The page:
James Robinson, News Service (650) 723-5675; e-mail: email@example.com
Two students win Marshall scholarships
Two Stanford students are headed to Oxford next year as recipients of prestigious Marshall Scholarships, which fund two years of academic work at British universities. The winners are Avery Willis, Class of 1999, and Matt Spence, Class of 2000.
Willis double majored in classics and English. The winner of the Eleanor Prosser Prize for Excellence in Dramatic Scholarship, she will pursue a master of philosophy degree in Greek languages and literature at Oxford, which has the world's largest concentration of classics scholars. She said Oxford is also one of the first places to foster the growth of performance studies of classical texts as a legitimate field of classics.
"As the millennium approaches, it is important to re-evaluate the role of live theater in our lives," she wrote in her application. "It is once again time for a rebirth of tragedy: the rebirth of philosophical queries into the nature of the human soul, the rebirth of the triumphant self, and the rebirth of physical human interaction."
Willis said she was ecstatic at the news, and noted that she is among the first group of Marshall "legacies." Her father won a Marshall in 1963 and was the first African American Marshall Scholar. He is a professor of history at Princeton.
"This is all a little overwhelming," Willis said. She is still on campus, working for the Office of Undergraduate Admission on a recruitment video designed to showcase the intellectual vitality of Stanford undergraduates. "The work is very exciting," she said, but it will be completed by the end of next summer in time for her to go to Oxford.
"She is blessed with what I can only call an academic-social gift, i.e., an ability to kindle in others the enthusiasm she feels for works of literature so that what is usually a solitary passion becomes, with her presence, an intellectual passion shared," wrote English Professor George Dekker in recommending Willis.
Willis has produced numerous plays, including two she wrote herself. She is also an avid polo player, and hopes to continue the sport at Oxford. She plans a career as a university professor and working theater artist.
Spence, a senior, said he was completely surprised when he received news of the scholarship. "The interview didn't go as well as I would have liked, and I left thinking, 'well, that was a good experience,'" he said.
Spence will graduate next spring with a bachelor's degree as well as a master's in international policy studies. He is a top-ranked debater and a 1999 recipient of a Truman Scholarship, which rewards students committed to a career in government or public interest and public service organizations.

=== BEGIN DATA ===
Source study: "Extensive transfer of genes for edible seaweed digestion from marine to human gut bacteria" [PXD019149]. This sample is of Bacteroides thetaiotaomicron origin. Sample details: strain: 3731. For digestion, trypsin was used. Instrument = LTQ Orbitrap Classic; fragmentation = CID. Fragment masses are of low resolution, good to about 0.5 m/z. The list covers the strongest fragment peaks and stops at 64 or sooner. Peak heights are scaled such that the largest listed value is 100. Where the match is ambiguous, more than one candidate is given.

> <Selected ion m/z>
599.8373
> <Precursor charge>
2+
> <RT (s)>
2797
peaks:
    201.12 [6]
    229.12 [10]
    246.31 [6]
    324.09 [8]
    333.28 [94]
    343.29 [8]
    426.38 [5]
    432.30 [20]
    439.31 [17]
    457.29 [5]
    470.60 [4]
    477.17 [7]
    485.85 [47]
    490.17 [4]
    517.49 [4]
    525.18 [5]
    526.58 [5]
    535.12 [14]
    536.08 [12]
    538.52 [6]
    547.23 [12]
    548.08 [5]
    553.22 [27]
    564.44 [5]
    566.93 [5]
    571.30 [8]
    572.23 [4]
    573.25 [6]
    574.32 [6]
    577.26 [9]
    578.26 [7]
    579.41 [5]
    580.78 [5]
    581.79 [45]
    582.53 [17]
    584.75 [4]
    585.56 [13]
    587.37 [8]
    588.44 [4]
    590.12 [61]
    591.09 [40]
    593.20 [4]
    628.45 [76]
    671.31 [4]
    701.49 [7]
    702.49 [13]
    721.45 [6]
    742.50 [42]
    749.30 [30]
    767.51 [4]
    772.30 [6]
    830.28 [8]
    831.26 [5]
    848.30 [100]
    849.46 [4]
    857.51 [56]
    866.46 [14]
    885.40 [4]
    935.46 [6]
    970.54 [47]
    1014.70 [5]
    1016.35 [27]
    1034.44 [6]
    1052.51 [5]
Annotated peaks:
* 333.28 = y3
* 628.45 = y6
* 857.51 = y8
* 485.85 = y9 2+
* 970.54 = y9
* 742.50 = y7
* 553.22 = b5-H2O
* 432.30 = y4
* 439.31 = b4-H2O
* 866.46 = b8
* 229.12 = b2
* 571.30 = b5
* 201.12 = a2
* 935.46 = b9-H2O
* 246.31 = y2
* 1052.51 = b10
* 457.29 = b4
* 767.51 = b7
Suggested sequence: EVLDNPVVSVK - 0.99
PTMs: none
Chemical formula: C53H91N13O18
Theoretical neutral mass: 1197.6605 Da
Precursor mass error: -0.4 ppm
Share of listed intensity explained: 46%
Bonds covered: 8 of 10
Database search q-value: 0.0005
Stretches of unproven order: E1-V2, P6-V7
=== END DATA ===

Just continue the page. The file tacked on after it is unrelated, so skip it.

Spence plans on pursuing a master of philosophy degree at Oxford in international relations, with an emphasis on Russia and Eastern Europe and the development of the rule of law in democratizing countries. He challenges the conventional wisdom that Russian democratization is doomed to failure because it lacks 300 years of Western liberal culture.
"It's much more the actions of individuals in Russia right now who can shape their future and design democratic institutions, and the choices they make," he said. "I really want to study how they can make better choices and what knowledge informs us how to make good policy in the area."
Coit Blacker, deputy director of the Institute for International Studies, called Spence "one extraordinary young man who has given back to Stanford at least as much as he's taken from it." He noted in particular Spence's founding of "Democratic Partners: The U.S.-Russia Student Leader Summit" that next April will bring together student leaders from the United States and the Russian Federation for a one-week leadership conference. "It comes out of Matt's febrile imagination and is symptomatic of his ability to follow through on an idea and make it real," Blacker said.
Spence is planning for a career in foreign policy.
John Pearson, director of the Bechtel International Center, said Stanford has consistently done well at winning Marshalls over the last 20 years.
The Marshall Scholarships were established by the British government in 1953 as an expression of thanks for aid given by the United States after World War II under the Marshall Plan.